On Wednesday, a team of 20 Ugandan specialists at Mulago National Referral Hospital conducted a complicated medical surgery to separate Siamese twins, in what has been described as a major breakthrough in the medical field in the country.
Dr Baterana Byarugaba, the Mulago hospital executive director, said they decided to separate the twins from Uganda because they realised the surgery is not complicated, and that the country now has the expertise to perform that kind of operation.
These kinds of medical services will reduce referrals abroad and save funds. For instance, this operation would have cost at least $100,000 (Shs370m) in India, it was reported.
Seven years ago, conjoined twins could only be taken abroad for surgery due to lack of equipment and specialised personnel in the country.
Ugandan medical specialists have been highly rated in the region, reason there has been brain drain of the professionals who end up in other countries due to low wages they are paid here.
In real sense, Uganda now needs to invest in its professionals, lest we lose them.
Lip service, empty promises and sloganeering will not deliver the country to the middle income status unless there is a deliberate and action-based effort to execute the policies.
Uganda needs to get its priorities right. We have been in the news not for the right reasons lately. We have been politicking for a long time, we have put too much in procuring tear gas to quell protests.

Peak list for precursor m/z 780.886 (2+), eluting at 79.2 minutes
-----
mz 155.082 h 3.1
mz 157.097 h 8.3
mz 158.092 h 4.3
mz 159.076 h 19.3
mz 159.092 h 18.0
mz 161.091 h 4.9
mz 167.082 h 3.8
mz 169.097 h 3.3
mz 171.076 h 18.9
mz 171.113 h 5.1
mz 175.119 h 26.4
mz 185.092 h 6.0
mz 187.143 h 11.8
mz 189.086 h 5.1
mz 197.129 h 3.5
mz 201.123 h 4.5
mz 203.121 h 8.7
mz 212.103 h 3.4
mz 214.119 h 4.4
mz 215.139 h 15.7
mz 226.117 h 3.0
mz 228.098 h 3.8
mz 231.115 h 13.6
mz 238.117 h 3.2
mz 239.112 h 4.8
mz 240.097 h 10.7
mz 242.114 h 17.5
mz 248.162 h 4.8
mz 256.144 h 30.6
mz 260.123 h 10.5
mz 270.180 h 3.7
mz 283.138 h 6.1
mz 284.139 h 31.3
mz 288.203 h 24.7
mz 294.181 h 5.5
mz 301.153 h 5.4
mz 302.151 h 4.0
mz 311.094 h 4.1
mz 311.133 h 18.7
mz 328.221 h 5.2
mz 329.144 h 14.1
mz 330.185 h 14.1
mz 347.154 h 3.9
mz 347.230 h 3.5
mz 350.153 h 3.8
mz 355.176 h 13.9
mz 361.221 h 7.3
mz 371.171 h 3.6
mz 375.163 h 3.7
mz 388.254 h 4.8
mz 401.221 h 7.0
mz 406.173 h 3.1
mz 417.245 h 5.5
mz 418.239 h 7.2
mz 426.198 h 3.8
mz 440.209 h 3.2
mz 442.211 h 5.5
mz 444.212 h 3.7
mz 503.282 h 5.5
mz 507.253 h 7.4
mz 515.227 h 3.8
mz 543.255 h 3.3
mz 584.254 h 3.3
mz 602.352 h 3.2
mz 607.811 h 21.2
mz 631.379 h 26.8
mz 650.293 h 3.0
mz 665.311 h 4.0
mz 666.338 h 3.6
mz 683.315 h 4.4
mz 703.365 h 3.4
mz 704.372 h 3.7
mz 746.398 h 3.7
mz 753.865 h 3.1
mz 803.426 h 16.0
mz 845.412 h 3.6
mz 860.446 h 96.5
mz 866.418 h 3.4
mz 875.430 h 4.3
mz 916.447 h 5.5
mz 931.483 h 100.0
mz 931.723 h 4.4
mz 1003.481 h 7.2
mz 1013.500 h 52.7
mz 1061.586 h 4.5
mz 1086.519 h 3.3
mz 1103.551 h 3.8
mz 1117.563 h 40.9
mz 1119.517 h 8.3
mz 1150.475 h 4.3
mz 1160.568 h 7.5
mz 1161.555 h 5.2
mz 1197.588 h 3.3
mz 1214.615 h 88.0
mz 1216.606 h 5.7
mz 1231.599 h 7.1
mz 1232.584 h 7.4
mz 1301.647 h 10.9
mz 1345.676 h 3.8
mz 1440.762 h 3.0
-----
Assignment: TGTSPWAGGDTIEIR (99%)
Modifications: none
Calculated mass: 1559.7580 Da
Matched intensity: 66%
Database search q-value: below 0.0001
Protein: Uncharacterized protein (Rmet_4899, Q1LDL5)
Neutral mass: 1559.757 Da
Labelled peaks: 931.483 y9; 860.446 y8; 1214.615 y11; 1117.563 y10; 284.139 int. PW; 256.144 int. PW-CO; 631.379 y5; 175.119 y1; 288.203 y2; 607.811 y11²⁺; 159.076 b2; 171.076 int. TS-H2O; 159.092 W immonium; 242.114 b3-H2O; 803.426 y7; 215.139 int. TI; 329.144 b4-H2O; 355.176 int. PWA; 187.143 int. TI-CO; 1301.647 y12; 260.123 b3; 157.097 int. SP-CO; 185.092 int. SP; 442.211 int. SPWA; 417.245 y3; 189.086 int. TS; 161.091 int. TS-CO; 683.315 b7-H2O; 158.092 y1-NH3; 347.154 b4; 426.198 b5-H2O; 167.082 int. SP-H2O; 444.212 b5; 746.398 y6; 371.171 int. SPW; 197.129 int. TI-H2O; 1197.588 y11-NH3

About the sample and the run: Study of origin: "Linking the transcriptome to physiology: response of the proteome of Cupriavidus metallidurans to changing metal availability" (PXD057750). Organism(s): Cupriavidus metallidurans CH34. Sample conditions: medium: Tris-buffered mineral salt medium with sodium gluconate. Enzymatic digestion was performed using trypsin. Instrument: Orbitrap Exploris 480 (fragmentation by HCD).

We have armed ourselves to the teeth but have neglected to employ the same zeal in goods and service delivery. We have paid lip service where action mattered most, in areas that touch our humanity, life, education and medical care.
We are, therefore, all praise for our 20 medical personnel, and indeed, all our medical practitioners for this major feat in the medical world.
After the renovation of Mulago National Referral Hospital, with better equipment, we should witness more of such successes and endeavours that will help uplift our medical station.
This will also go a long way in saving money always spent in medical tourism, where patients are given referrals abroad yet such an operation would have been conducted within the country if only we equipped our referral hospitals across the country and remunerated our doctors well and provided them with sufficient protective gear.
The Finance ministry notes that the country loses Shs450b to medical tourism annually and the Health ministry says every year, we spend Shs30b on sending ministers, Members of Parliament, and senior government officials abroad for treatment.